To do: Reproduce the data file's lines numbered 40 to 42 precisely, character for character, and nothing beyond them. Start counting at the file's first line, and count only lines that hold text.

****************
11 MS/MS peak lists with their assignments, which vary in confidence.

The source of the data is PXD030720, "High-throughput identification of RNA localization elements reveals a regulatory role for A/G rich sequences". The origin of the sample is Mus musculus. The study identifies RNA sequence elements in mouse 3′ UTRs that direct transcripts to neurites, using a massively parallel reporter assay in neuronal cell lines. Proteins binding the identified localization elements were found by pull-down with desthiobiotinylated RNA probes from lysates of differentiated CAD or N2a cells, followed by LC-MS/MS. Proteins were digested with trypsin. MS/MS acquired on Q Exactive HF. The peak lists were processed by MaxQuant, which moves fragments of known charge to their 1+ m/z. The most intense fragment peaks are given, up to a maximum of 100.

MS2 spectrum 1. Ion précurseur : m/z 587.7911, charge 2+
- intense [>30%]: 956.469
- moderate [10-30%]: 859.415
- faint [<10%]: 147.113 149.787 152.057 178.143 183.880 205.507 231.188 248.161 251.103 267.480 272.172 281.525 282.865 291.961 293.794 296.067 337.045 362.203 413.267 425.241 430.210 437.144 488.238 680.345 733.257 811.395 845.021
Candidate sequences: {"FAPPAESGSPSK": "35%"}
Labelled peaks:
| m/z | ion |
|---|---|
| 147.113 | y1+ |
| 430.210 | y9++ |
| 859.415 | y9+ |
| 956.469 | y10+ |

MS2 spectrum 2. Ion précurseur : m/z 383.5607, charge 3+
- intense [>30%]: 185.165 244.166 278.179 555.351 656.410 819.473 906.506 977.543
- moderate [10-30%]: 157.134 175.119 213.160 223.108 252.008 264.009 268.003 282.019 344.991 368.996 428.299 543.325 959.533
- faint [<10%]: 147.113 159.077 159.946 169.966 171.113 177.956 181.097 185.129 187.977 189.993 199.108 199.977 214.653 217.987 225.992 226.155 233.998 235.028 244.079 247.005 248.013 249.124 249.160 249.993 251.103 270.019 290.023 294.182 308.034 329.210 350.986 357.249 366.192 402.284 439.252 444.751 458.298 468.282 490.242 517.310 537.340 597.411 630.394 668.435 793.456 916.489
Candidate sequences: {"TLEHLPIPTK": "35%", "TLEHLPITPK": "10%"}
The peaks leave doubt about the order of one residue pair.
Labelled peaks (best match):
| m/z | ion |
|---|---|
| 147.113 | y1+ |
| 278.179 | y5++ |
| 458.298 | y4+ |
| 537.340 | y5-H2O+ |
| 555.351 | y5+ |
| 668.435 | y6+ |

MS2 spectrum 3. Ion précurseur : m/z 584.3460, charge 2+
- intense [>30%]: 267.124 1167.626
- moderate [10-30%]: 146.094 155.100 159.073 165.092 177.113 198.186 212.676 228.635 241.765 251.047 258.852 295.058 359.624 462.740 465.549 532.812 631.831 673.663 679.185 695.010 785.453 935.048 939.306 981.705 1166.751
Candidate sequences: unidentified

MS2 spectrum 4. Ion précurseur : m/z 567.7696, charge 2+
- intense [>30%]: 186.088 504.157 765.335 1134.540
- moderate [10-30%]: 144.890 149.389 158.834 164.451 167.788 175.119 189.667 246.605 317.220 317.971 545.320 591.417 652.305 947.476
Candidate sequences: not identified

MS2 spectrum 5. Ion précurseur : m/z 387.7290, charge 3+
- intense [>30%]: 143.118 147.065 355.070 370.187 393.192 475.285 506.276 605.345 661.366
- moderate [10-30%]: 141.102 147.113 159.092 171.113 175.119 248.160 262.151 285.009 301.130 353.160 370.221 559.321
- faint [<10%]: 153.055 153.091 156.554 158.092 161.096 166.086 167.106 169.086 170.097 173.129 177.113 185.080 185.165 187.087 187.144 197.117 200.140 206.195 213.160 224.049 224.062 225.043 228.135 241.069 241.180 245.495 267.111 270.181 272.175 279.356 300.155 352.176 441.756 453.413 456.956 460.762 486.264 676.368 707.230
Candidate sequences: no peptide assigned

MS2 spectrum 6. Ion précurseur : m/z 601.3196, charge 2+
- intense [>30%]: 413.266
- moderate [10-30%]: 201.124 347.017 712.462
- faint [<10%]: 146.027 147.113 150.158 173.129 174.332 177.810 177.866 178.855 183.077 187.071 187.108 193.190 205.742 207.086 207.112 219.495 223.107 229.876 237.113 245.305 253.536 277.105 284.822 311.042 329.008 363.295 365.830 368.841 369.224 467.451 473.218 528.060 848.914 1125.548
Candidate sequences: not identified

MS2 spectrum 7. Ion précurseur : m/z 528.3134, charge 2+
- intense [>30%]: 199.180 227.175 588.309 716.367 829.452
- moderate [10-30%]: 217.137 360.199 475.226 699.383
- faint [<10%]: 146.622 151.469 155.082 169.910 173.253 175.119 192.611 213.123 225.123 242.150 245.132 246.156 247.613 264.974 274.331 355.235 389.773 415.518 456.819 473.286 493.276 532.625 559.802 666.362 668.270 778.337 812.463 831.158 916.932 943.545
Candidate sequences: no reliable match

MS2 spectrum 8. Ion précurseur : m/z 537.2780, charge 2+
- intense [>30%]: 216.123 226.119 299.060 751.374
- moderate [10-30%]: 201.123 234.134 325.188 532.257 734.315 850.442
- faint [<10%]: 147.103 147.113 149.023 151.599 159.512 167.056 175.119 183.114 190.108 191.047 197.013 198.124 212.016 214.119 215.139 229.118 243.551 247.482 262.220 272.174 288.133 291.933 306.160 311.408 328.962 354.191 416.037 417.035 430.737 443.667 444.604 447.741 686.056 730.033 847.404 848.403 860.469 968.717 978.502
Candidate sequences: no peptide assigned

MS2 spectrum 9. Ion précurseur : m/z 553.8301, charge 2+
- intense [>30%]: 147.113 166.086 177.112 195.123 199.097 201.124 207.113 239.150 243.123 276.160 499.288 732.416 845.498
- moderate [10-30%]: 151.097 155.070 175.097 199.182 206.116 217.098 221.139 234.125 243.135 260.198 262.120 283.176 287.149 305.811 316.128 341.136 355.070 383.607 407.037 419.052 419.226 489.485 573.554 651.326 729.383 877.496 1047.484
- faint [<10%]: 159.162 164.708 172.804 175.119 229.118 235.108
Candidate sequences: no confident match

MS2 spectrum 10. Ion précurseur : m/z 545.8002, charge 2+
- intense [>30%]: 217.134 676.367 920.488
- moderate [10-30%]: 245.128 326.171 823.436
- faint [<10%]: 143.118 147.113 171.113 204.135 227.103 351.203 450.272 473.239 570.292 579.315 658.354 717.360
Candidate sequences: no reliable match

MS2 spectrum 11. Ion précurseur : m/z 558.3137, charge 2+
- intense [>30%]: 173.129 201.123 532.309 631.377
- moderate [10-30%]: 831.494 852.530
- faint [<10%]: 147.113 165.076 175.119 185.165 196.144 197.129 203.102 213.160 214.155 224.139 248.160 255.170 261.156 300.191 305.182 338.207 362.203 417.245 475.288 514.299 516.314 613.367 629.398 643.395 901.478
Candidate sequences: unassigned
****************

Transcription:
- moderate [10-30%]: 141.102 147.113 159.092 171.113 175.119 248.160 262.151 285.009 301.130 353.160 370.221 559.321
- faint [<10%]: 153.055 153.091 156.554 158.092 161.096 166.086 167.106 169.086 170.097 173.129 177.113 185.080 185.165 187.087 187.144 197.117 200.140 206.195 213.160 224.049 224.062 225.043 228.135 241.069 241.180 245.495 267.111 270.181 272.175 279.356 300.155 352.176 441.756 453.413 456.956 460.762 486.264 676.368 707.230
Candidate sequences: no peptide assigned